Kevin Bennett, WCA Intern
23/11/2016: The Search for Orca’s – Part 2
I was determined to get to Punta Norte today as Orcas were spotted yesterday, so I set off from the hostel and towards my favourite pick up point. On previous days someone would stop even if they were just going West to Puerto Madryn and offer me a lift to the junction anyway, but not today. After about 40 minutes I got to the junction and started holding up my orca sign and waving my thumb at every passing car, which was about every 5 minutes.
An hour went by without anyone stopping and I was starting to lose hope, previously it had only taken about 30 minutes to get picked up from here. Then a Dutch couple stopped to ask where I wanted to go, sadly they were going south to a famous beach here called Pardelas. No lift, but my hopes were again high. On the horizon coming south from Piramides I spotted two French girls from the hostel who were also hitchhiking, I was hoping I got picked up before they arrived because I knew as 3 our chances were diminished. A car passed them then turned around the corner and towards me, I stuck my thumb out anyway and it stopped, turns out they only had one spare seat so I was in luck and on my way!
It was 3 French tourists and only one spoke English, they were heading to Punta Cantor/Caleta Valdes instead of Punta Norte but I had more chances of seeing orca there than at the roadside 75km away so I was more than happy to go with them.
After about an hour at Punta Cantor I had spoken to the Rangers who were in radio contact with Punta Norte (no phone signal here!) and they said no whales had been seen in either place. However, I was still set on going North when I saw the two French girls who had been picked up by an Italian guy about to leave Punta cantor and they told me they were going to Punta Norte. I spoke to the Italian guy and of course he said I could go with them and I took the last seat in the car.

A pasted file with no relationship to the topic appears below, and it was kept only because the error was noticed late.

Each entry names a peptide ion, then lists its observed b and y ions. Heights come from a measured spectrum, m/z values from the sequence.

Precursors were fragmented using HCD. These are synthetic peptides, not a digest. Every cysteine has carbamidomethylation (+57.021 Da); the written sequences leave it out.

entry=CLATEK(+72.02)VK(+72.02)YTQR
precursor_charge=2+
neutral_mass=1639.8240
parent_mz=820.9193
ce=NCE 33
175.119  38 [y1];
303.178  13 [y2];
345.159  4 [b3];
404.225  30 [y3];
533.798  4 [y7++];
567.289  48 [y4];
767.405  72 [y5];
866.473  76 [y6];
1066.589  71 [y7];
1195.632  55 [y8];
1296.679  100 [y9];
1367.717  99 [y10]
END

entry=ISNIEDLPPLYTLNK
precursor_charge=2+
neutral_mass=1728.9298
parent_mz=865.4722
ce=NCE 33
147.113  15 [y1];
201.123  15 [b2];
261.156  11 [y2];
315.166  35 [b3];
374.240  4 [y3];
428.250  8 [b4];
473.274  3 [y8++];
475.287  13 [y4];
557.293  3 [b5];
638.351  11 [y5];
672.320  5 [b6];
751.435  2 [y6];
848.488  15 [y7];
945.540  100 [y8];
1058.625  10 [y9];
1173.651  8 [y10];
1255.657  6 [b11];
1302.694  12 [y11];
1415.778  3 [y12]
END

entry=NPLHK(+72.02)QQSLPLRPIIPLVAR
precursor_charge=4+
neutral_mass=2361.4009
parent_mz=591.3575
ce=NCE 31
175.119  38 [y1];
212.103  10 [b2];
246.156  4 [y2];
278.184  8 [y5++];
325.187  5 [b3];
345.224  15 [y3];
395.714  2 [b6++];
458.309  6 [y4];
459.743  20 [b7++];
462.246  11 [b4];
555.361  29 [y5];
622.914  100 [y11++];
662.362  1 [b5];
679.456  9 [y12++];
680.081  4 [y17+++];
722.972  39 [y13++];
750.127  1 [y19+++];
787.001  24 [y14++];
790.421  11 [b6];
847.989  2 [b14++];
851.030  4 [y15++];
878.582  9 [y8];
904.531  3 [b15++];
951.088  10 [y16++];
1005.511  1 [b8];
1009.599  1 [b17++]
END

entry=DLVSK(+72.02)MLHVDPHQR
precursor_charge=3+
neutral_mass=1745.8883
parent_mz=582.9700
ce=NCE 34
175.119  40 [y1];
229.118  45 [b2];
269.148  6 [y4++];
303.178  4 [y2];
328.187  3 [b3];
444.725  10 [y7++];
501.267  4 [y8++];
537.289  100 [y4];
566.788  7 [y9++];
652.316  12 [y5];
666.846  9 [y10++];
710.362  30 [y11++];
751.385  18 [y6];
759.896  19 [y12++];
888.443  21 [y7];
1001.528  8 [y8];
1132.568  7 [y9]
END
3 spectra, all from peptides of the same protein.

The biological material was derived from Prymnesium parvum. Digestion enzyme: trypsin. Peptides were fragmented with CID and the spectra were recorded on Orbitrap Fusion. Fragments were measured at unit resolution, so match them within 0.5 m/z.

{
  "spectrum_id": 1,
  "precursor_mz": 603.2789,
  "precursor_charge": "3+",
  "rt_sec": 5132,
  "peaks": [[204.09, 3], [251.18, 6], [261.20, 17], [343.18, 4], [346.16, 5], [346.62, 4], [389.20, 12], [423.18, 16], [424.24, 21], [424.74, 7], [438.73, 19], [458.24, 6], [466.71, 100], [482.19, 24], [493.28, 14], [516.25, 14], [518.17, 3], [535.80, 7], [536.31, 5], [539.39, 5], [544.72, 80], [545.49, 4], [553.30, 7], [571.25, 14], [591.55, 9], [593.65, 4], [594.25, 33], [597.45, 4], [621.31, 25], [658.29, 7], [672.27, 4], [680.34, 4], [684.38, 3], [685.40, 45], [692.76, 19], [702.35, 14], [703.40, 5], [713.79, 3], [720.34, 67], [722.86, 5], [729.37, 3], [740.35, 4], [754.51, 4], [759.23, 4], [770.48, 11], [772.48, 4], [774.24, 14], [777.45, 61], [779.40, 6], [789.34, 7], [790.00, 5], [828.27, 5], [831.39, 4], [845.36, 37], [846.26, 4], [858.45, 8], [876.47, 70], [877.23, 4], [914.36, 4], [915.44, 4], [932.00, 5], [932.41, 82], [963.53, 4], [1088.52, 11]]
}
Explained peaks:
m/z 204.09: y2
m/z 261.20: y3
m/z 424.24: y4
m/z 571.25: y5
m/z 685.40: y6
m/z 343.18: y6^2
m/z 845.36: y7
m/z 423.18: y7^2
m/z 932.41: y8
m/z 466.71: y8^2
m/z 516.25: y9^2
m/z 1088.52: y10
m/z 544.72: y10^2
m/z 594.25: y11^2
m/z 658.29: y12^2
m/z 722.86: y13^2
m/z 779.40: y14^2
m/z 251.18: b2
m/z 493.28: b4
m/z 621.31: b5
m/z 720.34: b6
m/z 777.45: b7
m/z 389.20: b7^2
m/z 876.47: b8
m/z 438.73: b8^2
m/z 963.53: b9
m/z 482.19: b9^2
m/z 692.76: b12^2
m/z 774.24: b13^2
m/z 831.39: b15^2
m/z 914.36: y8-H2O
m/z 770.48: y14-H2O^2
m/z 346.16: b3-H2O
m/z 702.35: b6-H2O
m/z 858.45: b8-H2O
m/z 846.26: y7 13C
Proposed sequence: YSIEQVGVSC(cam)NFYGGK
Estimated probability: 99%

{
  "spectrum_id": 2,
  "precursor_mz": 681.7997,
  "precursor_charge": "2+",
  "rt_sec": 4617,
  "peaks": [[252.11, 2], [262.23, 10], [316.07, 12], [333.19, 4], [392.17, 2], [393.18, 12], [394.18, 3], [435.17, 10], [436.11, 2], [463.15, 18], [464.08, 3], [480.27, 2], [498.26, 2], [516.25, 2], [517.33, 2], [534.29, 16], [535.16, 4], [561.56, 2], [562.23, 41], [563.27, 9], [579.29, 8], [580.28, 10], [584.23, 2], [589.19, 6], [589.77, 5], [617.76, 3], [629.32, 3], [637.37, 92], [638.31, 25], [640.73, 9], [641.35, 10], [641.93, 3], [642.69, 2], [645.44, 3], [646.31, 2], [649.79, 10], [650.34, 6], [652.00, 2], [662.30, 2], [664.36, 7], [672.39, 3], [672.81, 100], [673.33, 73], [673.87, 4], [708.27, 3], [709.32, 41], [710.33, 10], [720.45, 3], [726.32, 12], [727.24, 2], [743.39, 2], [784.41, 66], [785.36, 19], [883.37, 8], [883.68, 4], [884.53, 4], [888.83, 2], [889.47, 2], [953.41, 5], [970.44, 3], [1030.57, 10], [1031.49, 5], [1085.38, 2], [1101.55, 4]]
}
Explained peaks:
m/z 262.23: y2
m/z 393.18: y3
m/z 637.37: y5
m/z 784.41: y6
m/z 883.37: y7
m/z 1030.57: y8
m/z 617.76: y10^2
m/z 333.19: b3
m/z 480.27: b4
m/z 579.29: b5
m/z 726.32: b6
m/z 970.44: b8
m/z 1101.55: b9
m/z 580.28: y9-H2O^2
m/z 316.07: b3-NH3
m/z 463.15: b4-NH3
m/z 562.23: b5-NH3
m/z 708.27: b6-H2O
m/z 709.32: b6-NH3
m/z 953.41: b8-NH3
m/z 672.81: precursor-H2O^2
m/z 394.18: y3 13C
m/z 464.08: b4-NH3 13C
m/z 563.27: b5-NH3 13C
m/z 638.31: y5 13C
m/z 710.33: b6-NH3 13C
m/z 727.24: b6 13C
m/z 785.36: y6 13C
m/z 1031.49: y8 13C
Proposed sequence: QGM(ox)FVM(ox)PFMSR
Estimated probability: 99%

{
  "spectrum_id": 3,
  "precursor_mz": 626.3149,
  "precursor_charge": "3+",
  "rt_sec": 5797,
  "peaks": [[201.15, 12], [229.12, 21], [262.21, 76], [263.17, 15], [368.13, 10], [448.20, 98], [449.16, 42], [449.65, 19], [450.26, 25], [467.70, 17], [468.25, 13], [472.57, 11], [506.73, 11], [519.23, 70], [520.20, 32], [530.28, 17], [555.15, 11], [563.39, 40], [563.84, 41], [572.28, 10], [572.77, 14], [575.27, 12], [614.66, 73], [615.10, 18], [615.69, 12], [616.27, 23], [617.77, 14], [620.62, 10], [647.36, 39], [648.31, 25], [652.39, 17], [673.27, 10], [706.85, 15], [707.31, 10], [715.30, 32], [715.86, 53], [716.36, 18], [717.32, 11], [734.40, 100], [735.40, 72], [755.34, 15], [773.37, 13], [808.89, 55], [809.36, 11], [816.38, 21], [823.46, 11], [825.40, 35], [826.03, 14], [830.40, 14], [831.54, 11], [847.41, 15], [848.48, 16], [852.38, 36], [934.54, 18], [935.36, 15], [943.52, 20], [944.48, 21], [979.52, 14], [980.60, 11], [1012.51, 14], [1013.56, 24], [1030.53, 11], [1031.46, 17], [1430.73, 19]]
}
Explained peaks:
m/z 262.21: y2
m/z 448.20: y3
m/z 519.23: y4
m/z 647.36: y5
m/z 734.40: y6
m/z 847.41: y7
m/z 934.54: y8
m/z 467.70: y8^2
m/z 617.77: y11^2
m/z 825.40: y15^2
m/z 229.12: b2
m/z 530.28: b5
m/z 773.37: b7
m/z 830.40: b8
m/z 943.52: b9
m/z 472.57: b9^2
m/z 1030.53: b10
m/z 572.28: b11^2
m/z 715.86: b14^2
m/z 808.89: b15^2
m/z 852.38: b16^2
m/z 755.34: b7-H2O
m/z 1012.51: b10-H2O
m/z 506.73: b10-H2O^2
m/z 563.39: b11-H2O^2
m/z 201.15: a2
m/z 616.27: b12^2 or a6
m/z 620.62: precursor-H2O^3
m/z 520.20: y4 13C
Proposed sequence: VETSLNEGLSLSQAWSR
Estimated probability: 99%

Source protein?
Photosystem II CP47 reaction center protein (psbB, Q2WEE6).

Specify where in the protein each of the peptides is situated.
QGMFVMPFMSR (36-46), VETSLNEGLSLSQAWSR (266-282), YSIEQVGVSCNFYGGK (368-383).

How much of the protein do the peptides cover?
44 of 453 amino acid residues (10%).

We stopped briefly at the penguin colony about 5km north of Punta Cantor and then we drove alongside the creek for its full 30km on our way to Punta Norte , this was new territory for me. We arrived at Punta Norte at around 3pm and high tide was 16:15 so we had a reasonable chance of seeing orcas. However, the guys Argentinian girlfriend had a flight to catch back to Buenos Aires and they had to leave at 16:20. I knew there was still 2 or 3 hours of daylight left and high water so I politely declined the 90km ride back to Puerto Piramides in the hope that I would later meet someone going that way with a spare space.
The beach was littered with elephant seals and looked quite familiar. But I knew this was because this is the very beach where David Attenborough and crew came to film the Orcas hunting sea lions; the famous footage of orcas bursting out of the surf and intentionally stranding themselves in order to grab an unsuspecting sea lion pup. Sadly I wouldn’t see this as the sea lions hadn’t arrived yet and the pups wouldn’t be born for another 4 months.
The place started to empty out quickly as most people were on guided trips in minibuses and I was getting a little concerned how I would get back. I then walked up towards the car park to see how many cars were left because there were only 2 groups of people left. On the way to the car park I passed a friendly couple who went out of there way to say ‘Hola’, I replied and it was obvious neither of us had Spanish as our mother tongue. Next I was stopped by the ranger who asked me how I got here, I said hitchhiking and he seemed pretty concerned and said that not many people come here after 5pm so I should arrange a lift back ASAP. I went back to the friendly couple and asked if they had a spare seat in their car back to towards Piramides, to my relief they said yes. But they said they wouldn’t be going back for an hour or two as they really wanted to see orcas again, this was music to my ears! We introduced ourselves and they were from Belgium.